Green Light For Green Line Giving

Green Light For Green Line Giving

First, Jewish federations in the U.S. crossed the line — the Green Line — in allowing charitable dollars to help Jews in the West Bank and Gaza.
Now, it’s Canada’s turn.
Beating back an effort by the Canadian government to deny the use of charitable funds beyond the Green Line, the Canadian Federal Court of Appeals ruled last month that charitable dollars may be used anyplace in Israel. The ruling came in a case in which the Canadian Magen David Adom (Red Cross) challenged a decision of the Customs and Revenue Agency to strip it of its tax-exempt status.
Following an online petition drive and media reports of the government’s intentions, the national president of CMDA, Joseph Bitton said an agreement in principle was reached with the government that would keep the organization operating as usual. This year, it raised $4.7 million for MDA in Israel.
Arthur Drache, CMDA’s lawyer, said, “The issue of the Green Line [Israel’s pre-1967 border] has been a big issue for hundreds of Canadian Jewish charities.”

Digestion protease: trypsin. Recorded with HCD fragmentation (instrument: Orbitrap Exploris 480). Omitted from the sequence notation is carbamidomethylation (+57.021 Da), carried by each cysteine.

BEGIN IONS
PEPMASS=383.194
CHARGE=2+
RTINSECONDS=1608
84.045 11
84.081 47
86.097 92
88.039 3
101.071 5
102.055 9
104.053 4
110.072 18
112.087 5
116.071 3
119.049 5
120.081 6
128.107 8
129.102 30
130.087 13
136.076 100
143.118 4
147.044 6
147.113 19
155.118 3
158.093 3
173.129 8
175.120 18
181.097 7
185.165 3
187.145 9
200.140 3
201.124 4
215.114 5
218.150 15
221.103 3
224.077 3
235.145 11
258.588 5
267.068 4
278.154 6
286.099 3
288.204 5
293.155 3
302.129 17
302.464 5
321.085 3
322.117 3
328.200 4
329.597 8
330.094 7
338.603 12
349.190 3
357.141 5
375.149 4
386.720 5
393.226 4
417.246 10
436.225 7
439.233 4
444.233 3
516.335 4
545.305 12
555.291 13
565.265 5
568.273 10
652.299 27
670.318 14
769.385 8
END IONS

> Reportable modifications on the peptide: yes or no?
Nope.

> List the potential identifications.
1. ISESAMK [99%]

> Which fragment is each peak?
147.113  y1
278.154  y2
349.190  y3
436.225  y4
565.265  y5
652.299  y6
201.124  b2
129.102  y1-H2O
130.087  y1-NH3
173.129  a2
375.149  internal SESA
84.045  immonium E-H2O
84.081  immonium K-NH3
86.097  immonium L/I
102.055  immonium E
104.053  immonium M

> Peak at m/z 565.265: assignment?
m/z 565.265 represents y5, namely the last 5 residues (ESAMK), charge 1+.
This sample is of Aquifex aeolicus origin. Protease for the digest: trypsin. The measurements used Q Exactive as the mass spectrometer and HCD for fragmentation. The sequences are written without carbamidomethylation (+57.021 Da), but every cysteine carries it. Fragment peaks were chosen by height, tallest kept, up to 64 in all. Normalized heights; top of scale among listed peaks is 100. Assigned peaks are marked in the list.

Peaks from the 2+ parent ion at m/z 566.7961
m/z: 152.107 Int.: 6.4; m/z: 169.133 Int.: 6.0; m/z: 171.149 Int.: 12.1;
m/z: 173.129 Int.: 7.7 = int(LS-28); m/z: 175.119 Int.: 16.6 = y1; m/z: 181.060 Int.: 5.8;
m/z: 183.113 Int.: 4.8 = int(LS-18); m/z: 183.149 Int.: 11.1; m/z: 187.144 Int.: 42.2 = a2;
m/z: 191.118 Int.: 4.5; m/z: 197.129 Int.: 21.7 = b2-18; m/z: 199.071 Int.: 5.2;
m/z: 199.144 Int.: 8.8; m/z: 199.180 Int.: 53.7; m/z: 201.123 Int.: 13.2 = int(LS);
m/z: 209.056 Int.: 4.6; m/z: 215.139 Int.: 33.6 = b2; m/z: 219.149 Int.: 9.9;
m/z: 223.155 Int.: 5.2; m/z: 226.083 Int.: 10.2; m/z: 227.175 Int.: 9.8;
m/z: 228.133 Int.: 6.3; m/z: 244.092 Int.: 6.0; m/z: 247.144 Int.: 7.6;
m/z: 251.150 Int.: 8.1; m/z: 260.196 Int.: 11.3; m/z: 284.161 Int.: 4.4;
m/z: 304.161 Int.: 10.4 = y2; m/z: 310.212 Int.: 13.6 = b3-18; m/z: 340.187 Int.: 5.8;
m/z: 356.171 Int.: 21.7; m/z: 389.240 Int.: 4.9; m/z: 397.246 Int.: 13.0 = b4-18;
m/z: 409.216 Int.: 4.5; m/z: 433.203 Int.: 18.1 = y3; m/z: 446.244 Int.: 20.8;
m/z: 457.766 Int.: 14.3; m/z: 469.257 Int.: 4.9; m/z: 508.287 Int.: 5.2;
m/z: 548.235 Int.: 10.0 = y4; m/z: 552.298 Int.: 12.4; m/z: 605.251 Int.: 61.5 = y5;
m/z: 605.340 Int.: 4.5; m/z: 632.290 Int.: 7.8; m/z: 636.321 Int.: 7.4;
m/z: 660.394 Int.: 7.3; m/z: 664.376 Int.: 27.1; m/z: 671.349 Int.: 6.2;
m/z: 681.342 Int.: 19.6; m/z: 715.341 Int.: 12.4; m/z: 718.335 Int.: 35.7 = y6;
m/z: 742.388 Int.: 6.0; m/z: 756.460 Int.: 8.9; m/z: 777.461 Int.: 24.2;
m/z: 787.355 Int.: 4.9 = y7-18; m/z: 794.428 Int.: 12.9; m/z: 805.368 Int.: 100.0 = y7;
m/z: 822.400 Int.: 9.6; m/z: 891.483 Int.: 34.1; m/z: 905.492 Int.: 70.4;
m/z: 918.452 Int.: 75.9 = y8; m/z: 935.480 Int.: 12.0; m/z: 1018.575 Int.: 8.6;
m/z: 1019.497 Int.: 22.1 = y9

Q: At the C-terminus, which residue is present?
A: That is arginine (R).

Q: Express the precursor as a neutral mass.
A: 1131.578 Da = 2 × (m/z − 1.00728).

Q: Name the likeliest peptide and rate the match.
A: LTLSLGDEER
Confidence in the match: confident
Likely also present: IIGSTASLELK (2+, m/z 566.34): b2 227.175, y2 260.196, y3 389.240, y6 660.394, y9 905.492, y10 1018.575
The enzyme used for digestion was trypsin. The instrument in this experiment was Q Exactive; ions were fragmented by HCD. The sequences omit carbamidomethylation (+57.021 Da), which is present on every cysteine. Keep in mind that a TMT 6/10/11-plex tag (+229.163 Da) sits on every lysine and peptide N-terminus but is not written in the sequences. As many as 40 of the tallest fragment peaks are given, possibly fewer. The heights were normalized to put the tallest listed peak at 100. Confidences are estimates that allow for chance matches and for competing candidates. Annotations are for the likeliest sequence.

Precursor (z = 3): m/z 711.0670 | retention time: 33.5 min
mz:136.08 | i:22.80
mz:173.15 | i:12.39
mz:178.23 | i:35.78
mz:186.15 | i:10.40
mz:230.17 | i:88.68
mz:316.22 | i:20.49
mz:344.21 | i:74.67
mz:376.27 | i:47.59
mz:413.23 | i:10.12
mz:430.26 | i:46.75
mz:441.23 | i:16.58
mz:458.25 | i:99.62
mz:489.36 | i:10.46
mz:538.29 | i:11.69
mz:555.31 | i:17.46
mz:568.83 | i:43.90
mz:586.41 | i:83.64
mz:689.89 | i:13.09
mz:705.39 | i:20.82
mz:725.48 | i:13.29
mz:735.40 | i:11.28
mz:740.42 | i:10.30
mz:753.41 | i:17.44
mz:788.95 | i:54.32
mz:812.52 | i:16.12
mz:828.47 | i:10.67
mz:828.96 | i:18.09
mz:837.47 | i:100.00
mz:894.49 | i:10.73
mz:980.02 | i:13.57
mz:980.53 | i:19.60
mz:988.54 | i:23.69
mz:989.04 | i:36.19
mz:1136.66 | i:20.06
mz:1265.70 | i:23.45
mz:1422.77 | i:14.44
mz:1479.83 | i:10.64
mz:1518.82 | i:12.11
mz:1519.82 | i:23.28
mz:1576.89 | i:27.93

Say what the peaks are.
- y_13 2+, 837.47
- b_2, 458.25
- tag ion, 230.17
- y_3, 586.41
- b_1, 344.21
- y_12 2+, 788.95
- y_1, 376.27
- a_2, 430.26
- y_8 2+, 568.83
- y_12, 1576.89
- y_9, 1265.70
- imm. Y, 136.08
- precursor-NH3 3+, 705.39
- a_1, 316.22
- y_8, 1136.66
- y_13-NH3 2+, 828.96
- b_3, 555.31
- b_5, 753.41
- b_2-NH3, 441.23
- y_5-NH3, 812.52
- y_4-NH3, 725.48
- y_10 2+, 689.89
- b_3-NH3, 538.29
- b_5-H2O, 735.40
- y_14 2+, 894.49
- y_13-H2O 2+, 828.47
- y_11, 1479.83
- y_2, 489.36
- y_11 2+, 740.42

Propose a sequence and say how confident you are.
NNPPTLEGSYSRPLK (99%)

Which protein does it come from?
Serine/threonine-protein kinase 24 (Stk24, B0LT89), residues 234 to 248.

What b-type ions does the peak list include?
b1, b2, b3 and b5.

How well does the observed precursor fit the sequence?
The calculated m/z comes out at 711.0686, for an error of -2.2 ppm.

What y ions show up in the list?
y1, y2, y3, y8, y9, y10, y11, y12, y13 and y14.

The government claimed that because ambulances bought with Canadian contributions were used in the territories, it violated Canadian public policy. On July 10, 2001, it notified CMDA that its charitable status was being revoked.
The organization obtained a stay after it challenged the decision in court.
Although the appeals court upheld the right of charities to go beyond the Green Line, it sustained the government’s decision to revoke CMDA’s tax-exempt status because it allowed one of its ambulances in June 1999 to be given to the Israel Defense Forces, which the government said was illegal.
“They seemed to realize that maybe they should not have done it,” Bitton said of the revocation.
He said he signed a document Monday promising that CMDA would occasionally ask the location of the ambulances it donates and that it would have control over decisions to take ambulances out of service. He said Magen David Adom in Israel agreed to the provision.
Bitton added that he hoped to have a signed agreement with the government by Nov. 13 that would avoid the necessity of pursuing an appeal.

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